Peanut: The woman who shook up dating with Bumble launches app to connect lonely and isolated mothers

Michelle Kennedy created an algorithm to match mothers with similar interests and experiences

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The Independent Online

When Michelle Kennedy had her first baby, she realised that nothing is capable of preparing you for the numbing isolation and loneliness that motherhood can entail.

Integral to the launch of the highly successful dating app Bumble and a former executive of the European social networking site Badoo, Ms Kennedy said that she felt that modern parenting involved a new language that she didn’t speak.

So in the spirit of a true entrepreneur, she decided to transform her frustration into an opportunity.

Ms Kennedy created a brand new app called Peanut, which aims to break the stigma around motherhood and help women—just like herself—to make meaningful connections based on common values and interests during this new—often scary and almost always transformative—phase of their lives.

“There is still a stigma [about motherhood]on two levels,” she told the Independent.

“It’s not really okay to say ‘I am feeling a bit isolated ‘or ‘motherhood is not skipping and dancing on the hills so far and I am not beaming and glowing’. I felt completely inhibited by saying ‘actually this is really hard’ or even worse ‘I am bored’,” she said.

She said that there were moments when her new born son was sleeping for hours and she felt “trapped in the house and bored”.

“I wanted to just hang out with another woman who could tell me: ‘don’t feel guilty, sometimes this is boring.’”

Ms Kennedy launched Peanut on 15 February together with Greg Orlowski, the co-founder of food delivery startup Deliveroo.

The premise of Peanut is simple: It asks mothers to log in with their Facebook profiles before connecting them to nearby mothers with similar interests and backgrounds.

Users can include where they studied or worked, as well as the number of children they have and their age. Women with children up to age of 16 are eligible to join.

Peanut also allows mothers to give themselves a tongue-in-cheek descriptor to be used as an “icebreaker”, according to the entrepreneur. Examples include “spiritual gangster”, “music is my medicine” and “fluent in emojis”.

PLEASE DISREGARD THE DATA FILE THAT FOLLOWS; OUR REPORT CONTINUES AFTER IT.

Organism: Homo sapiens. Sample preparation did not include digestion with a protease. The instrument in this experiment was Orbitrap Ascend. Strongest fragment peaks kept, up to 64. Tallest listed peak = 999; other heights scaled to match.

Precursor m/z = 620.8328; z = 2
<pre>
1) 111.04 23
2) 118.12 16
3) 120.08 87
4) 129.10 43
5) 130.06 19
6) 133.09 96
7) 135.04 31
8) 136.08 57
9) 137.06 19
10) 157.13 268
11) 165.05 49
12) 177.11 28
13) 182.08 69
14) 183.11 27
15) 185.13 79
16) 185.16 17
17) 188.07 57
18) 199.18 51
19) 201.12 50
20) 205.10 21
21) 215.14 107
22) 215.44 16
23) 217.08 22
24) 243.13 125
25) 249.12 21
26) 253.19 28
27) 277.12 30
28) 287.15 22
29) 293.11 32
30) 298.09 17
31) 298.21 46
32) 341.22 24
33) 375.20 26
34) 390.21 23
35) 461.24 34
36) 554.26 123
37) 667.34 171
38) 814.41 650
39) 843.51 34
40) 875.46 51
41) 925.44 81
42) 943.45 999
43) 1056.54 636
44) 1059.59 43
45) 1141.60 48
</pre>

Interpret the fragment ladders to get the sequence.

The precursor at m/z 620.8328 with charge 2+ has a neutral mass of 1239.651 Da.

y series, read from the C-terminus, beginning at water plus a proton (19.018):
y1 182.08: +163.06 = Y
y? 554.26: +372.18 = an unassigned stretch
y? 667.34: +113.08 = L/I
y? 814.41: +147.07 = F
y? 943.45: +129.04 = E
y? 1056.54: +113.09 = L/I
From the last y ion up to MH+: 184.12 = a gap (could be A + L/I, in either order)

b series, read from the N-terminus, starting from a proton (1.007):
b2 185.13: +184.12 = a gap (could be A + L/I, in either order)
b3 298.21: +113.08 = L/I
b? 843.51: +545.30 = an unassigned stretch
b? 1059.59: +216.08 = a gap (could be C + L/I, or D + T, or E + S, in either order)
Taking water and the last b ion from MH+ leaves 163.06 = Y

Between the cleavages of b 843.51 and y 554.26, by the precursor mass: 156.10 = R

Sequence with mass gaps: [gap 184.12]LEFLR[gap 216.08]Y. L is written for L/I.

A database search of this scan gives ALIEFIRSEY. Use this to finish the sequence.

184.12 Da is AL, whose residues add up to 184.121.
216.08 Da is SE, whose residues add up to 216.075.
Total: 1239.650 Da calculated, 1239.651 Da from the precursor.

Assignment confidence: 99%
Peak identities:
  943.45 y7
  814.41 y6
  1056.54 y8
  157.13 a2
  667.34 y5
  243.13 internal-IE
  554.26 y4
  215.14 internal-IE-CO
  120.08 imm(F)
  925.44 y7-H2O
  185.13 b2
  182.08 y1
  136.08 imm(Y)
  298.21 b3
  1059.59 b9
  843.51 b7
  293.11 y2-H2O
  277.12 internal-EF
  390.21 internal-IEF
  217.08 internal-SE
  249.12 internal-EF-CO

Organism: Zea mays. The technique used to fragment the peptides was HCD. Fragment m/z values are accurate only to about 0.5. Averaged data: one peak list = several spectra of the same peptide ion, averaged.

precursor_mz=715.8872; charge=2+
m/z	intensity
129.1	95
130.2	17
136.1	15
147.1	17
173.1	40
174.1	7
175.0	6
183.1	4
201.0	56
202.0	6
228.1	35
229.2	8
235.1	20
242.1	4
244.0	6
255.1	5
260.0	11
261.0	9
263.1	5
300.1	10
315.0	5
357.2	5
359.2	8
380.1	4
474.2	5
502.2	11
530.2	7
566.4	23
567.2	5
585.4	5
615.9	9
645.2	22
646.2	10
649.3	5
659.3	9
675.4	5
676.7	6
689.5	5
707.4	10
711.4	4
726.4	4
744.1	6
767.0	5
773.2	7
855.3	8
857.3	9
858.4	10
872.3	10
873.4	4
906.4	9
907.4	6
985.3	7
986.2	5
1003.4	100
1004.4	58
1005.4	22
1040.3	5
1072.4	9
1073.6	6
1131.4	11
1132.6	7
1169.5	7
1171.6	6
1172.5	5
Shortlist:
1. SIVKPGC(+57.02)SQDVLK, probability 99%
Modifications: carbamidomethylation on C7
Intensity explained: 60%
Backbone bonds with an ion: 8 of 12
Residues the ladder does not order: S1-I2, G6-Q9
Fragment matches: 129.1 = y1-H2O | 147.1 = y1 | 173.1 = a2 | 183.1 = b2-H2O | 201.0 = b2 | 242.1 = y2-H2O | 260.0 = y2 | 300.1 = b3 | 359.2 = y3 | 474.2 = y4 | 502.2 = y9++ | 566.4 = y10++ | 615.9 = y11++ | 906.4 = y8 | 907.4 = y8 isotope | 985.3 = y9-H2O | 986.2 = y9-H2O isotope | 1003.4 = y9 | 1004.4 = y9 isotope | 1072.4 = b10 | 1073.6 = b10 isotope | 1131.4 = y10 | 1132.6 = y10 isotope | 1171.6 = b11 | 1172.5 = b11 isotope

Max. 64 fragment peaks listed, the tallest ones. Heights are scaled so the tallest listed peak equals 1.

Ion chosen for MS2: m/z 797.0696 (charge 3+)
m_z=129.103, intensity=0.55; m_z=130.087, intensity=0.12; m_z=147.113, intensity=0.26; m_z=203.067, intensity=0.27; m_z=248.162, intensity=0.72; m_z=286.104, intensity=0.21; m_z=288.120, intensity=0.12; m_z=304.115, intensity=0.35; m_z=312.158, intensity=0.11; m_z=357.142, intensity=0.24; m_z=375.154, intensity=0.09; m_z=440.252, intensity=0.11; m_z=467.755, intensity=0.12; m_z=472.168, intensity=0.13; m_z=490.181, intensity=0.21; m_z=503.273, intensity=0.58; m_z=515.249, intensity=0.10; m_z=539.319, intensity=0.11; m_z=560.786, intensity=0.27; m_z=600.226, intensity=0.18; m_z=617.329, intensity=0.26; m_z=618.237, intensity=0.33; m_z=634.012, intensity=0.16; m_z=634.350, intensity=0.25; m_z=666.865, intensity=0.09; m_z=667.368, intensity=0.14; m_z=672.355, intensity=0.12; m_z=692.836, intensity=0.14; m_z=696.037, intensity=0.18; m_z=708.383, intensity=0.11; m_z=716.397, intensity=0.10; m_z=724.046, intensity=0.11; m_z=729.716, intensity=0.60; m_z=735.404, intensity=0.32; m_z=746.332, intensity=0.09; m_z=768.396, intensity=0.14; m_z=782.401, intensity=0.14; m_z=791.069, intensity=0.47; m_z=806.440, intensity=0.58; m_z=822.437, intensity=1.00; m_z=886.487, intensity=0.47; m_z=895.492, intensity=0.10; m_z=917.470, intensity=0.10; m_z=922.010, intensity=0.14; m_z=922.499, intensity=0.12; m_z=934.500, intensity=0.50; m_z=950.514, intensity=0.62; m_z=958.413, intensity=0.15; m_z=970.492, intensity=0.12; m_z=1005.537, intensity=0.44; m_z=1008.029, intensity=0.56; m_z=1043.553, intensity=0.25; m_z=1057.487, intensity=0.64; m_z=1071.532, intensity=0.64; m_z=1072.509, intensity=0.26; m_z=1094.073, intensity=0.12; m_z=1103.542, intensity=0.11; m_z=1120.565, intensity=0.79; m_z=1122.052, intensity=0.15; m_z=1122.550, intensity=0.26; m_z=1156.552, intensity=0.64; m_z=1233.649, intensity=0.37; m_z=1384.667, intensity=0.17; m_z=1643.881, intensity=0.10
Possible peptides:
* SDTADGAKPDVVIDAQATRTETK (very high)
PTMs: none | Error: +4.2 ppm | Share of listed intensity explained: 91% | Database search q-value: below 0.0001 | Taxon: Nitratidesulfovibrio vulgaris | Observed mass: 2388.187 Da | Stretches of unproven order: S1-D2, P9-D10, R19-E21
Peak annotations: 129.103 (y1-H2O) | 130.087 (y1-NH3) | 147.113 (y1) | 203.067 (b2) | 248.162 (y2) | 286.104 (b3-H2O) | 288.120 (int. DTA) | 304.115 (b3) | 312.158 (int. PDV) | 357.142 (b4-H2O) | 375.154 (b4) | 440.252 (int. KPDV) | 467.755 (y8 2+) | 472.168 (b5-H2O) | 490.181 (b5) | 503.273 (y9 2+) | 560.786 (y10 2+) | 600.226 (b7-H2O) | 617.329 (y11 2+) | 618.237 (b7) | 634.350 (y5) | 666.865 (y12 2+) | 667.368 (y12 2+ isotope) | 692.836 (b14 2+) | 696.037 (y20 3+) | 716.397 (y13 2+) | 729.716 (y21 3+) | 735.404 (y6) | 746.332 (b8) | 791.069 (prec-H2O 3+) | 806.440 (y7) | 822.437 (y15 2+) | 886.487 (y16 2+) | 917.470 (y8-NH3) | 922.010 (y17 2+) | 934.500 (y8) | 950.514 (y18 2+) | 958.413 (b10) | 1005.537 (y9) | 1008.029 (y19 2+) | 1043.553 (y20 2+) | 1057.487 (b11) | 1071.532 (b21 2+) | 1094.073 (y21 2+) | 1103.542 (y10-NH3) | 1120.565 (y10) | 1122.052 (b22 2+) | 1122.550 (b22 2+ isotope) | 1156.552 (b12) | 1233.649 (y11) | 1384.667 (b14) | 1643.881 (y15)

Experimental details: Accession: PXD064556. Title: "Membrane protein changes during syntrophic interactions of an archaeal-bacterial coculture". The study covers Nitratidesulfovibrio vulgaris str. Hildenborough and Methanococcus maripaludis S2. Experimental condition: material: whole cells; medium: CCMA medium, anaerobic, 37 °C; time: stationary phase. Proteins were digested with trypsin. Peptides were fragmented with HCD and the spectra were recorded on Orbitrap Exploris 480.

Women can connect individually or form groups and arrange group meetings online that take place in real life.

“You can have up to 20 people in the chat and [create a] poll [to arrange] meeting times. When you close a poll an event goes straight into your calendar.”

She says this makes it easier for busy mums to keep track of their social.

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Ms Kennedy said that she developed the idea for the app after becoming frustrated with the fact that there are so many social media sites available, but none that catered to her needs and desires.

She wanted a tool for her generation with the same standards as Instagram, Bumble, or Deliveroo.

But convincing investors of the app’s merits was far from easy.

”One guy actually said to me – don’t you want to do something sexier? I love you, but mothers? Really?”

Ms Kennedy says that such reactions show that keeping conversations going about motherhood and everything that it involves is of paramount importance.

And she says that she hopes Peanut will contribute to that.

“Do I hope the stigma around motherhood goes and that people will stop talking to you like you’ve became a different person once you become a mother? Yes,” she says.

“The sooner people realise that motherhood is an amazing chapter [and that it] doesn’t have to change your identity if you don’t want it to, it will mean success.”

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